How `Equivalence' Stands to Shape Post-Brexit Banking: QuickTake

(Bloomberg) -- British banks have had to lower their expectations for how they’ll do business with the European Union after Brexit. The U.K. government had to drop its initial demand that British-based banks retain easy access to the single market. Now it’s certain that the City of London financial district will have to make do with the same framework available to other non-EU countries, an arrangement known as regulatory “equivalence.”

1. What does ‘equivalence’ mean?

Generally speaking, it’s Nation A accepting that Nation B’s rules are as strict as its own and letting Nation B’s companies do a limited amount of business on its territory. For the EU, it’s the job of the European Commission to decide on whether a non-member’s rules and oversight of specific businesses are “equivalent,” based on assessments by the bloc’s supervisors. The commission can take as long as it likes to make a decision.

2. Is that good enough for British banks?

It’s far from ideal. A standard equivalence arrangement has significant shortcomings, the most important of which is that it’s granted unilaterally by the EU and can be withdrawn at any time. That hardly provides the predictability and stability that businesses covet. Also, equivalence procedures would open doors only to certain parts of finance, such as investment services, clearing and hedge funds, while leaving out traditional banking activities such as deposit-taking and lending. This is one of the reasons why many banks are shifting some of their U.K. operations to Frankfurt, Paris and other cities on the continent.

3. Is any of this negotiable?

Some. U.K. negotiators have won a small concession from the EU. A political declaration that’s part of the proposed Brexit deal between the U.K. and the EU includes a commitment to have “transparency and appropriate consultation in the process of adoption, suspension and withdrawal of equivalence decisions.” The two sides also agreed that work on equivalence assessments should start as soon as the U.K. leaves the EU, next March 29, so that they’re in place by July 2020, before the planned transition period expires. There’s also a pledge that the EU and the U.K. will keep their equivalence agreements “under review.”

4. How did we get to this point?

Initially, the banks hoped to keep so-called passporting rights to continue selling their products and services throughout the EU after Brexit. Once that prospect dimmed, they hoped at least for “mutual recognition” by the U.K. and EU of each other’s regulations, which would have allowed the London-based banks to keep serving the EU with minimal disruption. To the EU, both passporting and mutual recognition looked like “cherry-picking” -- the U.K. trying to retain the benefits of being in the bloc while dumping the obligations of membership. The U.K.’s shift reflected its realization that the EU would never allow British banks, post-Brexit, to continue operating as they have.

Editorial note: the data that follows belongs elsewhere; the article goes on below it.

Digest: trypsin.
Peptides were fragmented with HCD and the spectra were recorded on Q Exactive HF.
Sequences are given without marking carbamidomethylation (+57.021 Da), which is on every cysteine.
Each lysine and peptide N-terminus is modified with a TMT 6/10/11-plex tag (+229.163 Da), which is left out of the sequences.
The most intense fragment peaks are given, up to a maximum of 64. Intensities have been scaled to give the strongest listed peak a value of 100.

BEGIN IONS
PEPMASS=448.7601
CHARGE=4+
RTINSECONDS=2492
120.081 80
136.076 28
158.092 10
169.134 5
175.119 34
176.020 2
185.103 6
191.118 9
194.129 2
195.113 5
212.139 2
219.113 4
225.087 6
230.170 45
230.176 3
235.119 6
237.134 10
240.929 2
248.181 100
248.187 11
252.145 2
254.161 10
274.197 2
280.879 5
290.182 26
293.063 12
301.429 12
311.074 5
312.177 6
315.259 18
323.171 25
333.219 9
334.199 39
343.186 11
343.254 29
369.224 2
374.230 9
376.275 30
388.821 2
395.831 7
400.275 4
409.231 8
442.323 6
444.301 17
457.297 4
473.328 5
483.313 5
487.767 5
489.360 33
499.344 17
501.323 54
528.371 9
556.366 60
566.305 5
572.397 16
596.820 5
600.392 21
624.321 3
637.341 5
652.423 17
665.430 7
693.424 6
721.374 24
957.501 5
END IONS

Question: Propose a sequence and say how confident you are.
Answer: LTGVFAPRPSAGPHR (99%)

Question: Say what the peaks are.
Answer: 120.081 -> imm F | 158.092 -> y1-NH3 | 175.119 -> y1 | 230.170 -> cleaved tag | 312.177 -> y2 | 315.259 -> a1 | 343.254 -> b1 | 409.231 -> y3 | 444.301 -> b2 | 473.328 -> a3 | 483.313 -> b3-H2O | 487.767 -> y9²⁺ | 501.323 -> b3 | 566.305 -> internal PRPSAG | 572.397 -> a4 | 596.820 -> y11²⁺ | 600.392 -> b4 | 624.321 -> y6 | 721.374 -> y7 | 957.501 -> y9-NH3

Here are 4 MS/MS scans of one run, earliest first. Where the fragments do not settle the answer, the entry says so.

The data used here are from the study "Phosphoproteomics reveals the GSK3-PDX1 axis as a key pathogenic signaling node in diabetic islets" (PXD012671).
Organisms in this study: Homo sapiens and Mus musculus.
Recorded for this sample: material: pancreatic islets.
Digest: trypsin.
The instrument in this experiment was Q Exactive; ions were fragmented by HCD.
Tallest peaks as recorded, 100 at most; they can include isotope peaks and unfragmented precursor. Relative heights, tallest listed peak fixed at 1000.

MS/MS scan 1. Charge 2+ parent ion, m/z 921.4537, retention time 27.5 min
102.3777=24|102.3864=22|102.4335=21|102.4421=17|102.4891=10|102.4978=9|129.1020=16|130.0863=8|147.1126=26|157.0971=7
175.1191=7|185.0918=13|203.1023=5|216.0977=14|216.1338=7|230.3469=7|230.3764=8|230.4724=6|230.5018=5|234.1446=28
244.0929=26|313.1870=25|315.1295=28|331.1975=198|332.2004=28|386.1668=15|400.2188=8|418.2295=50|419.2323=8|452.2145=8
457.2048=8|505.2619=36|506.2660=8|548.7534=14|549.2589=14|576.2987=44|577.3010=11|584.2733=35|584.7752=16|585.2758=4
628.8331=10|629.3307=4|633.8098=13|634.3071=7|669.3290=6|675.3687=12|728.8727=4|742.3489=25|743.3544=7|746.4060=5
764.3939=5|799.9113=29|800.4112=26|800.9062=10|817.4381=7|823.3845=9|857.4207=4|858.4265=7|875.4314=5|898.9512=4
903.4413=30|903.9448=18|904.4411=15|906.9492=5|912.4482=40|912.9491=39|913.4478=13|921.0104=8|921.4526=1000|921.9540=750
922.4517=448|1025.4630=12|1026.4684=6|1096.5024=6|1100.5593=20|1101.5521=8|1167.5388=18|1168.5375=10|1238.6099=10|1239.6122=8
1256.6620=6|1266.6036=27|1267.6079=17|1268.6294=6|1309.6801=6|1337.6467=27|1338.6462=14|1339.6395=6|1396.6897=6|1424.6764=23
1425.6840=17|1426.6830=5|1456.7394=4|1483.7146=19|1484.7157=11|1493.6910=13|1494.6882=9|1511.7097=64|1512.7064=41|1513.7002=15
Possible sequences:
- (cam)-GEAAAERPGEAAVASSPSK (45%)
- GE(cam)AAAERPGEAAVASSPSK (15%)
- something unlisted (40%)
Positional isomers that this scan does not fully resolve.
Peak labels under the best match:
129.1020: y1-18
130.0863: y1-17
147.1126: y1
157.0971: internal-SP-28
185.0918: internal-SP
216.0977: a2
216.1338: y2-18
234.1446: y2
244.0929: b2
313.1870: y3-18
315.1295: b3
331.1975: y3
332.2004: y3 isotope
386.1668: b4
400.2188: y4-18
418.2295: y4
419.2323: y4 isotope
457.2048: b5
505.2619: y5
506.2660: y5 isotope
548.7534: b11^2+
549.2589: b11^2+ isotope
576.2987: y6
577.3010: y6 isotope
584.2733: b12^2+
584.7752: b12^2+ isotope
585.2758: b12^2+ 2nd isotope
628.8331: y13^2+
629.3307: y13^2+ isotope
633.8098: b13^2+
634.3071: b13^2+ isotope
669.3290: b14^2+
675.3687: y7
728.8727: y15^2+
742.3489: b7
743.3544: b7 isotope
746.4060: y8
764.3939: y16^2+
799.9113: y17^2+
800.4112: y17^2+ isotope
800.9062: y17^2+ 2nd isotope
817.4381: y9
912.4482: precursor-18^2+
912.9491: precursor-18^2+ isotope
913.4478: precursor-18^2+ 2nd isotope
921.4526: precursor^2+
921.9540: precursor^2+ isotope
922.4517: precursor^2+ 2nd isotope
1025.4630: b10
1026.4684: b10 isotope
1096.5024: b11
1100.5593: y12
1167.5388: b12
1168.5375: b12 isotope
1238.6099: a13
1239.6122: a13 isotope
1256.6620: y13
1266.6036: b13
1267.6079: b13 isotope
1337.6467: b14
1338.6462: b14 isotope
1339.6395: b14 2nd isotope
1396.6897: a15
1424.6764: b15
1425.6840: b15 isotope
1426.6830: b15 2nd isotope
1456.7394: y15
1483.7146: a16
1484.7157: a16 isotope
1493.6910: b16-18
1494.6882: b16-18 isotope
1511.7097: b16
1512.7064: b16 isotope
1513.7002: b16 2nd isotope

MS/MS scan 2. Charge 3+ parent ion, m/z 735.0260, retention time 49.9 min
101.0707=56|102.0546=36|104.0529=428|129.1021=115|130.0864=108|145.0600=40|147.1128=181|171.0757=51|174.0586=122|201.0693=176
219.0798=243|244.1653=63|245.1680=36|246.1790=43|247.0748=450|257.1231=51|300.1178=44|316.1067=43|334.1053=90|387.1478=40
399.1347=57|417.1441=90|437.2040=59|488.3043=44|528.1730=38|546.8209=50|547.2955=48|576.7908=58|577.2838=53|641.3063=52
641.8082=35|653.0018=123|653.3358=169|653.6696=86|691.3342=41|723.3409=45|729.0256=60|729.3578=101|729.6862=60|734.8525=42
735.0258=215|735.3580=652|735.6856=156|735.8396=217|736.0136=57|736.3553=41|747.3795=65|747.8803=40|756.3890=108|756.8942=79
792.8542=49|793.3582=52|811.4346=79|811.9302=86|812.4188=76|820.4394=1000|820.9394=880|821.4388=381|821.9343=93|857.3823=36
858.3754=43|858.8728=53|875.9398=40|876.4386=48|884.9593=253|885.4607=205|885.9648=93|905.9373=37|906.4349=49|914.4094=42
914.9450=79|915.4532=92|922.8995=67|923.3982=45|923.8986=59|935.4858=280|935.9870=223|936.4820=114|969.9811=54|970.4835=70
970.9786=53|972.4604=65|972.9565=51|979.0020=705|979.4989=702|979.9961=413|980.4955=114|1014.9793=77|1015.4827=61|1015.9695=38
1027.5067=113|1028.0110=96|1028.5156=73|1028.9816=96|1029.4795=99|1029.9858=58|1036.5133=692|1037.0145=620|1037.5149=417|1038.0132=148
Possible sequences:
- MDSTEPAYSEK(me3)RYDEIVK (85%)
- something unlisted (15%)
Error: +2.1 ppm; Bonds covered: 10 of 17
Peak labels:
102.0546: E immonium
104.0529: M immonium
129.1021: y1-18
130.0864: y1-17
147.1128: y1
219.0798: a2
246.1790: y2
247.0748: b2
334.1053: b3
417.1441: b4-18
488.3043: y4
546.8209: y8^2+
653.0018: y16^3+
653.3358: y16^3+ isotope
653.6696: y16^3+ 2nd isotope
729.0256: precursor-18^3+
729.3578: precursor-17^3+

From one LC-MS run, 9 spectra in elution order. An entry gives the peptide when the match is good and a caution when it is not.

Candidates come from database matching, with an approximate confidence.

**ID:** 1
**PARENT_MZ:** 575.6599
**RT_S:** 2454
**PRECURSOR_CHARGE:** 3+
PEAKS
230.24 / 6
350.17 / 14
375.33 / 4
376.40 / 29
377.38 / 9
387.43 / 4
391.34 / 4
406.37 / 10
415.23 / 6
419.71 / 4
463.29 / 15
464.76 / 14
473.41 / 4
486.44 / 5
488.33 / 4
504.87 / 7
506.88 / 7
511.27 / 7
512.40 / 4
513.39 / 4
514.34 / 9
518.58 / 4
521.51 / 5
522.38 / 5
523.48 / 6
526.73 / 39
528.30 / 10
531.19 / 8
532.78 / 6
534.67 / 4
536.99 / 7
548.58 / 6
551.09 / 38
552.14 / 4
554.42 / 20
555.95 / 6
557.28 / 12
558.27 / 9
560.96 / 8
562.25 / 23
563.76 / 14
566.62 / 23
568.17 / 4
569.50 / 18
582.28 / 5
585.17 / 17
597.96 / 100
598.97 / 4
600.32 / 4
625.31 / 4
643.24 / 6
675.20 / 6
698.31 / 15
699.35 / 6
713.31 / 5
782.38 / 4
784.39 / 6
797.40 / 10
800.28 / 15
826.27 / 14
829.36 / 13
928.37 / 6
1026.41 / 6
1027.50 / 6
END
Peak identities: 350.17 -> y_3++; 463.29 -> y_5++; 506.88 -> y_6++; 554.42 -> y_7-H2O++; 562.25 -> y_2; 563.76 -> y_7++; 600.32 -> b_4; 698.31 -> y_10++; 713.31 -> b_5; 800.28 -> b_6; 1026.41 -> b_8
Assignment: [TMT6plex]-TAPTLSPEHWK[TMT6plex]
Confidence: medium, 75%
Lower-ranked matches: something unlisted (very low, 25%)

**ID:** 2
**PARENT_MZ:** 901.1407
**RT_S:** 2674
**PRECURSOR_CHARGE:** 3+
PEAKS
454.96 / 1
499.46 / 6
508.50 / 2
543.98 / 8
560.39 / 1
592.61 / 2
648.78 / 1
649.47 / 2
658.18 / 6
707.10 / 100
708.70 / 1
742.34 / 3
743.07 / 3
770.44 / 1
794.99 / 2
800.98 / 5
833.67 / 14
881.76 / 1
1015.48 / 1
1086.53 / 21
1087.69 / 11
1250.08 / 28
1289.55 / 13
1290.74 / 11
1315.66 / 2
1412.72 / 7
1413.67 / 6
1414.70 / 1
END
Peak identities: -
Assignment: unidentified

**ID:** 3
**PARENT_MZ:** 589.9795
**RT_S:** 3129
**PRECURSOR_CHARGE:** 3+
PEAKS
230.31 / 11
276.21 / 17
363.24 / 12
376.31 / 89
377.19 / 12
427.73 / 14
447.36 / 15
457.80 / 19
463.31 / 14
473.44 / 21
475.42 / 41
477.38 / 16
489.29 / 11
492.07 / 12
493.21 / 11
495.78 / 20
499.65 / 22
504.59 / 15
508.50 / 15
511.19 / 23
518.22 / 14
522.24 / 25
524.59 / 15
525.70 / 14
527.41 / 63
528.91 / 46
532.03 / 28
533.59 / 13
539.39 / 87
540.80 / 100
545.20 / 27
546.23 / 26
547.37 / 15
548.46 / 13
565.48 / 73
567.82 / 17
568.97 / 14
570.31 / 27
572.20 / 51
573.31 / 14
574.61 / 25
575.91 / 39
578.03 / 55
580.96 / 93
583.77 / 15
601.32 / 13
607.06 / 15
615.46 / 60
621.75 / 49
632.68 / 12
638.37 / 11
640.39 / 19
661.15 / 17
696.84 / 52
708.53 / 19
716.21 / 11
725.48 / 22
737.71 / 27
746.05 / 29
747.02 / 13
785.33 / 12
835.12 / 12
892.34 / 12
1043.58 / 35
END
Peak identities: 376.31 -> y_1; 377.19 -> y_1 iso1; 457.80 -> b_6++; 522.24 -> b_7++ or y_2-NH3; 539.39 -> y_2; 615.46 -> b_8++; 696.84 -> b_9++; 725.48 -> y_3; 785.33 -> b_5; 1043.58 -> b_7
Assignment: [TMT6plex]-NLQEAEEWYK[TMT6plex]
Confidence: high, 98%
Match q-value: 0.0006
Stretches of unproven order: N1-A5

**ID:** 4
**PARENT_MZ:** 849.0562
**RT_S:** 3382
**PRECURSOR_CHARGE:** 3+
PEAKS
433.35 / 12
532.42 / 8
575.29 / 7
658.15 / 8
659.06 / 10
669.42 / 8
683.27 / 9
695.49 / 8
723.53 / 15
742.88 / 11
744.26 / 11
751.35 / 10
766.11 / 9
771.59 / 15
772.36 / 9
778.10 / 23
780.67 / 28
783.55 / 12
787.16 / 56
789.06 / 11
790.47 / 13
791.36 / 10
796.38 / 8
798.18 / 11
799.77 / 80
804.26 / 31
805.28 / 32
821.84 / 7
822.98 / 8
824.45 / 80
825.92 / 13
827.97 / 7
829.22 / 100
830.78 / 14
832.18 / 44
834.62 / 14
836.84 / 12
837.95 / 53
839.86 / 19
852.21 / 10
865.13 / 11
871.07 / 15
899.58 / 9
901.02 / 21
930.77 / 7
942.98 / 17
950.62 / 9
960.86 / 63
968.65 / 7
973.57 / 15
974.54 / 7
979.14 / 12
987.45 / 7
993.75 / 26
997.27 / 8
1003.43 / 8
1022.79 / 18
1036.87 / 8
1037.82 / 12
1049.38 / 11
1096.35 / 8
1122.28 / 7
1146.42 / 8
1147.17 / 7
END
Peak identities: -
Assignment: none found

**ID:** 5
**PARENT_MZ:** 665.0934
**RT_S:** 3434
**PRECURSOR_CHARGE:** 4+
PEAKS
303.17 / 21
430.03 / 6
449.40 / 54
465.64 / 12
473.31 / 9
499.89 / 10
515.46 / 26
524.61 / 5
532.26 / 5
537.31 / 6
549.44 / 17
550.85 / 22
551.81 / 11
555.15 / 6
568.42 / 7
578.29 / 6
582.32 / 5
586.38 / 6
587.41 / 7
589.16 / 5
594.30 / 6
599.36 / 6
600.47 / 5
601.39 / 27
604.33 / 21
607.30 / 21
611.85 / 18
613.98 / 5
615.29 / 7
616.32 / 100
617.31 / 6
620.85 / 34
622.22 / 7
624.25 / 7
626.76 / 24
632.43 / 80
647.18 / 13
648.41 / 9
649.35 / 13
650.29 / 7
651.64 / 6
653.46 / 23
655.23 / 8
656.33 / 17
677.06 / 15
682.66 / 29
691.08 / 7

5. What has the U.K. side said about the plan?

There was widespread disappointment when May first proposed equivalence in July. TheCityUK, which represents the financial-services industry, angrily mourned the decision not to push for mutual recognition. So did the City of London Corporation, which manages the British capital’s financial district and called the proposal “a real blow.” More recently, there’s been some relief over the contours of the deal. TheCityUK declared that the importance of financial services had been recognized. The Association for Financial Markets in Europe, whose members focus on wholesale markets, welcomed the stated objective to begin assessing equivalence as soon as possible. And while Chancellor of the Exchequer Philip Hammond initially dismissed equivalence as “wholly inadequate,” the head of the U.K.’s top markets regulator, Andrew Bailey, said in November that the deal that’s on the table “could provide appropriate assurance and continuity for the operation of financial markets.”

The Reference Shelf

  • The declaration on the future relationship between the U.K. and the EU, which includes a part on financial services.
  • Bank of England Governor Mark Carney’s testimony to Parliament on “dynamic equivalence.”
  • The slides summarizing the EU’s preliminary position on regulating services in a Brexit deal.
  • QuickTake explainers on the prospect of a “no-deal Brexit” and on the Brexit issues facing the U.K. financial industry.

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